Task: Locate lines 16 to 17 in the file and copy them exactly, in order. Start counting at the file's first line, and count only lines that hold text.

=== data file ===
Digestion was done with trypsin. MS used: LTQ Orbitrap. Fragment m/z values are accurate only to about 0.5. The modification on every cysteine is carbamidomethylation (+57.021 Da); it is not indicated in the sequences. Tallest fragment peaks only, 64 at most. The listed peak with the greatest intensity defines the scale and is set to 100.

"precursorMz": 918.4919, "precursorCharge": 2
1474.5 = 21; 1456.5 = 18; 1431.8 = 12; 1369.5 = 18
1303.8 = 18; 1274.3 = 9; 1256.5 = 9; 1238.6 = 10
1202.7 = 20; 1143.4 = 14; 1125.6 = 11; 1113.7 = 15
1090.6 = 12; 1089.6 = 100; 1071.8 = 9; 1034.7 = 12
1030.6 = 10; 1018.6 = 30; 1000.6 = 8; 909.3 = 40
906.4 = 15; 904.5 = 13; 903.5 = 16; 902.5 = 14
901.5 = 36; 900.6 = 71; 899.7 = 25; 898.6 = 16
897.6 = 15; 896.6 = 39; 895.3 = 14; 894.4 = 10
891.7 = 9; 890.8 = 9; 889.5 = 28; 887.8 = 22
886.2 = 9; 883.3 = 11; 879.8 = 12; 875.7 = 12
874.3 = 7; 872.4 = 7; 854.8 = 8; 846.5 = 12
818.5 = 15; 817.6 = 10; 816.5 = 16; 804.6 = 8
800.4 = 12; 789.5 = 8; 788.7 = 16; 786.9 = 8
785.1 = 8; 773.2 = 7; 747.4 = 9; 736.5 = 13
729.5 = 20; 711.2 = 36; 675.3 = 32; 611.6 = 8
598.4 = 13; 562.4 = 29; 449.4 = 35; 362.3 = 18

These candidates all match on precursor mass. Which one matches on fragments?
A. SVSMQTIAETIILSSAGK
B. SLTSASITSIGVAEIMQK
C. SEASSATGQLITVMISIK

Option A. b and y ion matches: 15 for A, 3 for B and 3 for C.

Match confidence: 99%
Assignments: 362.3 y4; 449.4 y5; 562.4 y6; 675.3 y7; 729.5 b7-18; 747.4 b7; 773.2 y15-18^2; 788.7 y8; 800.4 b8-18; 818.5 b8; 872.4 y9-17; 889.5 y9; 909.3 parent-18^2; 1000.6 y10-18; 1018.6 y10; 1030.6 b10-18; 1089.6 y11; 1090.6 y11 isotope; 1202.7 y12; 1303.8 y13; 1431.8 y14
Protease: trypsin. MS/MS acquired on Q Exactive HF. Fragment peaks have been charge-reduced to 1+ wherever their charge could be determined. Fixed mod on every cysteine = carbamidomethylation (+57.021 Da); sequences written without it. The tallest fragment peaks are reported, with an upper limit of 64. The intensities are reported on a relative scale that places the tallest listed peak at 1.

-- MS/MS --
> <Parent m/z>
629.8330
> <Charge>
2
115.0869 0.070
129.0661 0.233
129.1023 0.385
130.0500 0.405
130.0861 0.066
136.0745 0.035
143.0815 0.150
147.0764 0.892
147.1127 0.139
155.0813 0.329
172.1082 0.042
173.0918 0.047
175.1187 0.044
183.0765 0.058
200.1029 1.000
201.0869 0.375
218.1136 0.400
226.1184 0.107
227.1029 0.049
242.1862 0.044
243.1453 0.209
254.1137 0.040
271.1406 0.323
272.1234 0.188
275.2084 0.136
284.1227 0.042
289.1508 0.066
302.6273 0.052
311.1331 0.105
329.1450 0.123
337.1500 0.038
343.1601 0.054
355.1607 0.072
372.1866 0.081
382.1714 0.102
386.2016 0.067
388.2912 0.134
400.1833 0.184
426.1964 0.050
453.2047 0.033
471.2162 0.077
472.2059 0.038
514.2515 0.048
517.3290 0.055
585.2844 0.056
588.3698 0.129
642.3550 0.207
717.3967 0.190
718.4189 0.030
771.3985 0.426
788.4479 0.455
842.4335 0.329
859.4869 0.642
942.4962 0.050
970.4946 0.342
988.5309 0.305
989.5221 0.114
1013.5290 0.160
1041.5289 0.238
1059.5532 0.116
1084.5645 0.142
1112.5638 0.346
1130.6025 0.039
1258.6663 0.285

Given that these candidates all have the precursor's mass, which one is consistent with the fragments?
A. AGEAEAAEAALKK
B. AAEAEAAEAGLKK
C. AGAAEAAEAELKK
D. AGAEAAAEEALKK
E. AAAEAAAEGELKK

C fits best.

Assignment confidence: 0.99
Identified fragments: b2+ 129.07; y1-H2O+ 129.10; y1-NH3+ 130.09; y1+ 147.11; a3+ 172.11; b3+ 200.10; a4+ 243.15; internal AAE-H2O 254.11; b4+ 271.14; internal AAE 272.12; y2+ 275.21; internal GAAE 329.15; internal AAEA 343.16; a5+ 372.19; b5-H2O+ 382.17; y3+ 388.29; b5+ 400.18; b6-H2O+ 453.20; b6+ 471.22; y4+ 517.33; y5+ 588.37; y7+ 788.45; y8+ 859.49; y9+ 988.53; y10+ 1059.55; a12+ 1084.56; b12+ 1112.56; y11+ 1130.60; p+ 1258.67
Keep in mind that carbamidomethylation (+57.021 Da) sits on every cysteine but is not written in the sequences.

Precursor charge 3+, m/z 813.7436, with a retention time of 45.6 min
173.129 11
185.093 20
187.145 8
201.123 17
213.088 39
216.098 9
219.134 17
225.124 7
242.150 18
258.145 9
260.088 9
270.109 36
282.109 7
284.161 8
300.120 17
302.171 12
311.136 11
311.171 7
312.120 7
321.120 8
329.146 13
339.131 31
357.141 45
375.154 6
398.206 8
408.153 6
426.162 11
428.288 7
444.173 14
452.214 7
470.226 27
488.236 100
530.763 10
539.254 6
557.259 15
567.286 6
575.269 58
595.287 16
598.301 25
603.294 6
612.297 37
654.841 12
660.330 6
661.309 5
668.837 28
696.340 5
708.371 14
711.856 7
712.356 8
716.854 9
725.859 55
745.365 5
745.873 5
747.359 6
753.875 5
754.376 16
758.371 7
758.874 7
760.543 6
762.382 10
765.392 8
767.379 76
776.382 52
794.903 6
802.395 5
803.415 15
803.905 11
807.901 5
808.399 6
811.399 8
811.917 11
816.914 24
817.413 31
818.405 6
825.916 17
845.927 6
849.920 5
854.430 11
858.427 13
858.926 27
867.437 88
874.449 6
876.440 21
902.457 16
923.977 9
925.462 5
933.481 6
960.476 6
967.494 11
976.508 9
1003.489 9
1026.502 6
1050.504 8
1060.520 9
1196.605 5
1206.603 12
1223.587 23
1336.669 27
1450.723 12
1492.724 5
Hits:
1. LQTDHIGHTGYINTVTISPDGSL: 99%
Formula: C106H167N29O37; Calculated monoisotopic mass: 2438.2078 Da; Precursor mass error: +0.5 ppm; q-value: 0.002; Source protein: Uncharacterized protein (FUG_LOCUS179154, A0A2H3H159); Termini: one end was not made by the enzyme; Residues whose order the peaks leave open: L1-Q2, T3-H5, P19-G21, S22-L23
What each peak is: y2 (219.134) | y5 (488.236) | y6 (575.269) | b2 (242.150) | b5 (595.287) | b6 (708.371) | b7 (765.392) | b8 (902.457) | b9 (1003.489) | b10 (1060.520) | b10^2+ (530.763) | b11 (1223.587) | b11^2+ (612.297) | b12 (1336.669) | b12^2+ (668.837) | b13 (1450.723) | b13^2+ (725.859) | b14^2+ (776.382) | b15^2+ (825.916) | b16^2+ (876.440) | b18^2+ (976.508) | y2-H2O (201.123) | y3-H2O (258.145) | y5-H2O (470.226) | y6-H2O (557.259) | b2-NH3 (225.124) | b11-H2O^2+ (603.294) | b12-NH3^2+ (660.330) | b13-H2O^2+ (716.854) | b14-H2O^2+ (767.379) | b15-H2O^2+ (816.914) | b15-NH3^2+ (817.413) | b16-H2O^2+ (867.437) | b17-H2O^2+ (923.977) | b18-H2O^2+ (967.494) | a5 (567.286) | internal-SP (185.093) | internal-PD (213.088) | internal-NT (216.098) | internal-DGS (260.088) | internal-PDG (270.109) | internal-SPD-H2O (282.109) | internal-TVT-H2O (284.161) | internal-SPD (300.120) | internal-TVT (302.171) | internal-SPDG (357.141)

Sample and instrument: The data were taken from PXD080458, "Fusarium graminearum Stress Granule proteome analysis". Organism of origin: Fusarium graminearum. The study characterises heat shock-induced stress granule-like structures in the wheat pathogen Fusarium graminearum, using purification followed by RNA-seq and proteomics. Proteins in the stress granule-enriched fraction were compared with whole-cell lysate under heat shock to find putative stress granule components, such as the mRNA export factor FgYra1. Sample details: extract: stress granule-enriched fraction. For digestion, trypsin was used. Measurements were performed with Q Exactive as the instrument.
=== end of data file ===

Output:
785.1 = 8; 773.2 = 7; 747.4 = 9; 736.5 = 13
729.5 = 20; 711.2 = 36; 675.3 = 32; 611.6 = 8